The relationship between prevalence of science education and religious affiliation across Ireland: An analysis based on census data
Hughes, Brian M.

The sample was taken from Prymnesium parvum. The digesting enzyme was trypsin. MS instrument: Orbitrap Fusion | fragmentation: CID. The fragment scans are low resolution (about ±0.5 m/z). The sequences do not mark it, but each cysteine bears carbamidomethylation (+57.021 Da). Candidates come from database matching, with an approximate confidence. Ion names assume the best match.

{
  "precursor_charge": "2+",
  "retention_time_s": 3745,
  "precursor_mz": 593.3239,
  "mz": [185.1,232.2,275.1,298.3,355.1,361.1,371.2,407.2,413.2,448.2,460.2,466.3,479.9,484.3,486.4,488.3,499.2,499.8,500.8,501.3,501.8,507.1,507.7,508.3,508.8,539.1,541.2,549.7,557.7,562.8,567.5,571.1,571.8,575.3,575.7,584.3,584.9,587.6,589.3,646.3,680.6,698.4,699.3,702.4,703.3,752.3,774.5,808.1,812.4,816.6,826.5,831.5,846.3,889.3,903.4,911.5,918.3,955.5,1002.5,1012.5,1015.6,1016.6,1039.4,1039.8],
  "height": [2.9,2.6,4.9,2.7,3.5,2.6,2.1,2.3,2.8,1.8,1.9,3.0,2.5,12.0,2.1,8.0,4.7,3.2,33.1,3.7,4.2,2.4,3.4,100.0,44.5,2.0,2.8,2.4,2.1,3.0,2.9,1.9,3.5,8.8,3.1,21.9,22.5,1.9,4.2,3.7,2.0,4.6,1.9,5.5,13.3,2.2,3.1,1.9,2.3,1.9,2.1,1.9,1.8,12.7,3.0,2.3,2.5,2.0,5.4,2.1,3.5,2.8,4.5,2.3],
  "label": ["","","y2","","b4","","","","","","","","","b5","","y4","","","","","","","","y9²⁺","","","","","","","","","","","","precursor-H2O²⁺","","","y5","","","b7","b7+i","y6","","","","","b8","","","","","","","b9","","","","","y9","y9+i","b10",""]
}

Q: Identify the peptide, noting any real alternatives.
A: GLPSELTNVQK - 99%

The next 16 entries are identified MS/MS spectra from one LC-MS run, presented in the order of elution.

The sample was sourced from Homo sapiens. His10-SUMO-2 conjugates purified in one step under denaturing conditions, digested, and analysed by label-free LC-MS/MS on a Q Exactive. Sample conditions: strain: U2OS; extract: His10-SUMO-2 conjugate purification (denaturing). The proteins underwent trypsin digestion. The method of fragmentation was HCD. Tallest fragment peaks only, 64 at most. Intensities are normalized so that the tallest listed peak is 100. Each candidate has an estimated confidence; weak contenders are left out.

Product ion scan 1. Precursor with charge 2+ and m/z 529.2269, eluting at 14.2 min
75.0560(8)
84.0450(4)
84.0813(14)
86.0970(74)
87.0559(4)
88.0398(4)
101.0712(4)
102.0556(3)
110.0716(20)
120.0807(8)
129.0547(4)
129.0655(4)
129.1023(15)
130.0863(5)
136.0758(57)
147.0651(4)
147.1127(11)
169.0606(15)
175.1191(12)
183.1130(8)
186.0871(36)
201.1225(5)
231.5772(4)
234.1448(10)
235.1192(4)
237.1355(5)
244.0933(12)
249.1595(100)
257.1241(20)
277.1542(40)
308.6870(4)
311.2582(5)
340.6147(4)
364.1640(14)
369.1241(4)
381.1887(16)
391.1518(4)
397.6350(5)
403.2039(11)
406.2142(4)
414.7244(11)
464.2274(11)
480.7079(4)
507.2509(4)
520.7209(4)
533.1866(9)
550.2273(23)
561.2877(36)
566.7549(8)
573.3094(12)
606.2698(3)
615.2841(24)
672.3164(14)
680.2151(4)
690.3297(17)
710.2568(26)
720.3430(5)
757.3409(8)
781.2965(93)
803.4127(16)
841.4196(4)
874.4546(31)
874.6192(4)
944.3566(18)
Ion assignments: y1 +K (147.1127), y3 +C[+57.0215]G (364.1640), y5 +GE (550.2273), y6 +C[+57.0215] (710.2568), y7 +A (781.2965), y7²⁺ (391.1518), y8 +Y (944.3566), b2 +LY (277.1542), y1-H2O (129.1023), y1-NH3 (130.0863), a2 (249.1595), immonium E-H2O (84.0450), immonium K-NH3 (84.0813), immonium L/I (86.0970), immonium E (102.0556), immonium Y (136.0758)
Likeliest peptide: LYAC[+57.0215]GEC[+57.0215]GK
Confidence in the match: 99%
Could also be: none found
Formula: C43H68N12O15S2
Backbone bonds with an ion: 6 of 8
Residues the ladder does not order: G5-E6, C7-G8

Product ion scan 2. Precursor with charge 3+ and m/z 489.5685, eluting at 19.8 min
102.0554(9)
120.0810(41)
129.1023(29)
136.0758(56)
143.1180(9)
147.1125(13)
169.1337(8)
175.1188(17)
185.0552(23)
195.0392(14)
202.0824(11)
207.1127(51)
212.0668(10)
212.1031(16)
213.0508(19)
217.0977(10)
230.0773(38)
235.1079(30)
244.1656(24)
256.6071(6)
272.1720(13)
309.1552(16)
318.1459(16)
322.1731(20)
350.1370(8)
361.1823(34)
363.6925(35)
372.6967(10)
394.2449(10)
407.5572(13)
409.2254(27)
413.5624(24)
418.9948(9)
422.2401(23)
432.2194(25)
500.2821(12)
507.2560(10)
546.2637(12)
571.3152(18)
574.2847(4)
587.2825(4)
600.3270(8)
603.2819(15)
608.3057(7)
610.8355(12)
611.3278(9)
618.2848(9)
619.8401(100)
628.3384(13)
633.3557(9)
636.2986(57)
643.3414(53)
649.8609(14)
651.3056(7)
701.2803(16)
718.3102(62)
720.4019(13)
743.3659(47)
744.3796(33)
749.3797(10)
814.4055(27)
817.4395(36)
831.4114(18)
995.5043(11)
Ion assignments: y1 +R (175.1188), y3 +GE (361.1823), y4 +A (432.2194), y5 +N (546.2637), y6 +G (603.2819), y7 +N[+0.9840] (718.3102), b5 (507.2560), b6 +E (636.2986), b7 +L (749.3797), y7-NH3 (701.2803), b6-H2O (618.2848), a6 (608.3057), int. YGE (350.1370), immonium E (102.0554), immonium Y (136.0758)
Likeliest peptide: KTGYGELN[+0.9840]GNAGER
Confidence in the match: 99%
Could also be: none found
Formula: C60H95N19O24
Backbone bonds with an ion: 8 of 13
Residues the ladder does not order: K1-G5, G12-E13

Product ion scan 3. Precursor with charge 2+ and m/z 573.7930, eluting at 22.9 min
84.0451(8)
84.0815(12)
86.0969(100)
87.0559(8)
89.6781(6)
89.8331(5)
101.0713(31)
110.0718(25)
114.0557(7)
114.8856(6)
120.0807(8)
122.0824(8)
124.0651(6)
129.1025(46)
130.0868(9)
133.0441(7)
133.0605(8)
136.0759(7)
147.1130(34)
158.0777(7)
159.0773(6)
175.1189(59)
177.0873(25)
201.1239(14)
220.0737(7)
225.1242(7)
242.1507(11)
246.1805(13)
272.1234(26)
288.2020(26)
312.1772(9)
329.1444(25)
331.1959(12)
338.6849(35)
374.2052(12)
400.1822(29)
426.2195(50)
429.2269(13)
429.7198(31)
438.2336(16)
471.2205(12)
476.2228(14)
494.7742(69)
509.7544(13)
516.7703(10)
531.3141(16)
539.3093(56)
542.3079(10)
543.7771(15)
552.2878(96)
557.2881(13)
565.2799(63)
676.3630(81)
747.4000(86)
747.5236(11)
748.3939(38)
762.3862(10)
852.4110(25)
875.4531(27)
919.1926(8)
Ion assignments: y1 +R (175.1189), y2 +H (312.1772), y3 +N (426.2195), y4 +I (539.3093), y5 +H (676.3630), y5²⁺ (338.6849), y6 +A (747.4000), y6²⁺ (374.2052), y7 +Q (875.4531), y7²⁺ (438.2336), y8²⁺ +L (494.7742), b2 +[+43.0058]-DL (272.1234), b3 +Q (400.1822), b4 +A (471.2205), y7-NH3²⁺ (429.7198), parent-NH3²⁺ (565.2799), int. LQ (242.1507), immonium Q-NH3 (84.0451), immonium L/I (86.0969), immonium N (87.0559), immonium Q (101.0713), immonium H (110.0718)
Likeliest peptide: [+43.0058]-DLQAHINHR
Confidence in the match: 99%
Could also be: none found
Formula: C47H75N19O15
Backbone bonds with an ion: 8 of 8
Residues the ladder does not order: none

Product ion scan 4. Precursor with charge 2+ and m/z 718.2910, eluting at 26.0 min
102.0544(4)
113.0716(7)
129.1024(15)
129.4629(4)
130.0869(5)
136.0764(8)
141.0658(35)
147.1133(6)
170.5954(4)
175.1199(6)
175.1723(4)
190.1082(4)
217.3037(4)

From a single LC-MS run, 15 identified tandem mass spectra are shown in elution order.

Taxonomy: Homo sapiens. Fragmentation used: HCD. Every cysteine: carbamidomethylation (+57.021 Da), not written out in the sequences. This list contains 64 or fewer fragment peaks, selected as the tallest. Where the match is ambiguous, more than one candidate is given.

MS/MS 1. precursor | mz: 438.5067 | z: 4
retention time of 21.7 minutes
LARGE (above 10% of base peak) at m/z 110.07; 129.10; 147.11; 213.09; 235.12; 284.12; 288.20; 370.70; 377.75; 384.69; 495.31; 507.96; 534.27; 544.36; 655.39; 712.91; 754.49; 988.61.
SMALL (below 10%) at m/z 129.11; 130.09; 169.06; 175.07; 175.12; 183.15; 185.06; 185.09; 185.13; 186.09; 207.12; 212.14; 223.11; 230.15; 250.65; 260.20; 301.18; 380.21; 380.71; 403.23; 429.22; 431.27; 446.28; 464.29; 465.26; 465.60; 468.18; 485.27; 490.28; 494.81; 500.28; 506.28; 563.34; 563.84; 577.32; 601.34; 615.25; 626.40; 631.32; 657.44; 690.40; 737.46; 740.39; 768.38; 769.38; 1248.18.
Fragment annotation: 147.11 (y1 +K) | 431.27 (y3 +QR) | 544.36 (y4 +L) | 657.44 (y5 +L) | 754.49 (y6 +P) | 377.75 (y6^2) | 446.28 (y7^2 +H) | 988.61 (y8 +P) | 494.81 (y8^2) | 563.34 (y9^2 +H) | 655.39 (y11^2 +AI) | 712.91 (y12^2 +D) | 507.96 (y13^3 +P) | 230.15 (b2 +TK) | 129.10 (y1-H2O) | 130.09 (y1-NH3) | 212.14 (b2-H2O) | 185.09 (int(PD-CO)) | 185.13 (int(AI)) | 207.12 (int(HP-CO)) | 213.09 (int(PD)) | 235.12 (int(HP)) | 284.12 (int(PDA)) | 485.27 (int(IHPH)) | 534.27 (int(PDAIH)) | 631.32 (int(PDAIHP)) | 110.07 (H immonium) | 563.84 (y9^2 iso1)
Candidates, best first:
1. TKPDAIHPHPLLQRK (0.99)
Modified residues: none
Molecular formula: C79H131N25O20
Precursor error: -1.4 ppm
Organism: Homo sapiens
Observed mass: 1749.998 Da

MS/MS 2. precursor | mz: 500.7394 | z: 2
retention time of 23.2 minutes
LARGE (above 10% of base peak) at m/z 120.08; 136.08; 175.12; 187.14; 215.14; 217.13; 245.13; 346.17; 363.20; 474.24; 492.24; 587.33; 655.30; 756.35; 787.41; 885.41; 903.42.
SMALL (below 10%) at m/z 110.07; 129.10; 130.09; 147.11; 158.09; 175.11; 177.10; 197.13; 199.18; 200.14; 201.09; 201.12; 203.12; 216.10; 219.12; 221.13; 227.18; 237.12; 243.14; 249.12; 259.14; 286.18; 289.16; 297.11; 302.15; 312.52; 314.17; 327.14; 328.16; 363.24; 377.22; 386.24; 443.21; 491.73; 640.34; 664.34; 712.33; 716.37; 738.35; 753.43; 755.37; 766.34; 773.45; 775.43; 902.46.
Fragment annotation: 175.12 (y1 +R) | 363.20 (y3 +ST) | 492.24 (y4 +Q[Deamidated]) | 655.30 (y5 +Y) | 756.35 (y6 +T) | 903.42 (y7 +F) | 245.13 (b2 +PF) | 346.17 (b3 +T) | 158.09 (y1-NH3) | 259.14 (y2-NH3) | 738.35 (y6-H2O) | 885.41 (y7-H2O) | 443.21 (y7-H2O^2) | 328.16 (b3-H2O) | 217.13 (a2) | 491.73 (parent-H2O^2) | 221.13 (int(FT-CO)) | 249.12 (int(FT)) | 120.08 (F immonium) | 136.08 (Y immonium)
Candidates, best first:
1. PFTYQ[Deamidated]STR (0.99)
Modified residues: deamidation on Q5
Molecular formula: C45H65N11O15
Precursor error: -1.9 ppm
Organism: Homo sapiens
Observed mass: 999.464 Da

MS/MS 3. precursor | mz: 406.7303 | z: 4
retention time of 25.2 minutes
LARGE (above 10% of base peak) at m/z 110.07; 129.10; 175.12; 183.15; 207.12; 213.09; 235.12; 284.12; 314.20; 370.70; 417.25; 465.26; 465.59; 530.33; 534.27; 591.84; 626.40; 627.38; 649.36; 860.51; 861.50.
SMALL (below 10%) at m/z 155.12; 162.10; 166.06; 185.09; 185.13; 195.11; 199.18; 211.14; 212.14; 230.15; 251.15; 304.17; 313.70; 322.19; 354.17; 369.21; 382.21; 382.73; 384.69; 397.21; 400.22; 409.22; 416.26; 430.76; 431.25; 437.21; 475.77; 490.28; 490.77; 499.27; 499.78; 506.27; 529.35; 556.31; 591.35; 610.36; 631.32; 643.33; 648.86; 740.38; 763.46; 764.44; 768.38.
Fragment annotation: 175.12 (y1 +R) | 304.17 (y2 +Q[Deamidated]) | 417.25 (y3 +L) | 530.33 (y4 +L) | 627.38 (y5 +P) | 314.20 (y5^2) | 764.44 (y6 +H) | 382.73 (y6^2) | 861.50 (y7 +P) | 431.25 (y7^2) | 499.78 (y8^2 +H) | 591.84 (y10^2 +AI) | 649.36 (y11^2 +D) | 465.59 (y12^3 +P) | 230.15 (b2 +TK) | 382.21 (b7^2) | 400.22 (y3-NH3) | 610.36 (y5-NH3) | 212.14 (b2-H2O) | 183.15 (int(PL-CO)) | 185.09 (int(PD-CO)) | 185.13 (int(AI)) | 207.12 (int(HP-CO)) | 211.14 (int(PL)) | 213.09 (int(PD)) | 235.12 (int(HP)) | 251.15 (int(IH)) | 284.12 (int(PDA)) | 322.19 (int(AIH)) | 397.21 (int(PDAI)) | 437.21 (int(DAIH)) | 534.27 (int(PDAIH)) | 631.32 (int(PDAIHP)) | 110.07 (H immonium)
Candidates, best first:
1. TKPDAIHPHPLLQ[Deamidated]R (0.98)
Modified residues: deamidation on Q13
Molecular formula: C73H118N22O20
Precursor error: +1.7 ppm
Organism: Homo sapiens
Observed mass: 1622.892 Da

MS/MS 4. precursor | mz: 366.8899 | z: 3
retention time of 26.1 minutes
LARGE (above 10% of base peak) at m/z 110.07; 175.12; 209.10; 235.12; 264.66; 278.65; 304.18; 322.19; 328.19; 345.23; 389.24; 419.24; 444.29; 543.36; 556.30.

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The present study sought to examine the association between self-identified religiosity and science education in Ireland. Specifically, by drawing on data from the most recently conducted national census for Ireland, and treating each of 3,409 contiguous districts (electoral divisions) that comprise the entire national territory as a separate data-point, the study sought to assess whether proportion of science graduates within each district predicts the prevalence of self-identified affiliation to a religion within each district (while controlling for relevant demographic variables). The rationale for the study arose from the widely discussed relationship between science and religion, regarding which commentators differ as to whether the two represent compatible or non-overlapping epistemologies, and whether there exists a necessary conflict or competition between them. The relevant discourse typically presumes science education to be at least mildly undermined by religious worldviews, and religious worldviews to be challenged by science education. However, to date, the evidence base for this depiction remains tenuous, in that the available research has produced varied statistical findings from samples of questionable representativeness. Overall, the findings of present study confirm that science education is a significant predictor of religious affiliation. Specifically, it was found that, across the 3,409 census electoral districts of Ireland, prevalence of graduates with college-level credentials in science areas statistically predicted the numbers of persons reporting no affiliation to a formal religion. While small (β = .17), the observed association was highly statistically significant ( p < .001). Furthermore, the association was found to be independent of a number of likely confounds, including the size and average age of the local population, the gender distribution within the local population, local socioeconomic well-being (as manifested by unemployment rate), and local generic college-level education levels. Follow-up analyses demonstrated that science education was a much stronger independent predictor of religious affiliation than either non-completion of formal education or numbers of persons holding doctorates in each district. A further follow-up analysis established within-district religious affiliation was unlikely to have been confounded by numbers of children in each district and, as such, that parental determination of children's religious affiliation in the census did not seriously threaten the validity of the present analyses. The direction of association observed was consistent with the view that conventional religious affiliation and conventional science education are not clearly compatible, insofar as the presence of science graduates in the population was associated with less religious affiliation. This trend might support the suggestion that science education enhances empirical reasoning and discourages the unquestioning acceptance of faith-based assertions. If it is true that science education serves to alter the population's cognitive styles and encourage a greater use of critical thinking, then this would serve to support claims made for the promotion of science education on philanthropic and humanitarian grounds.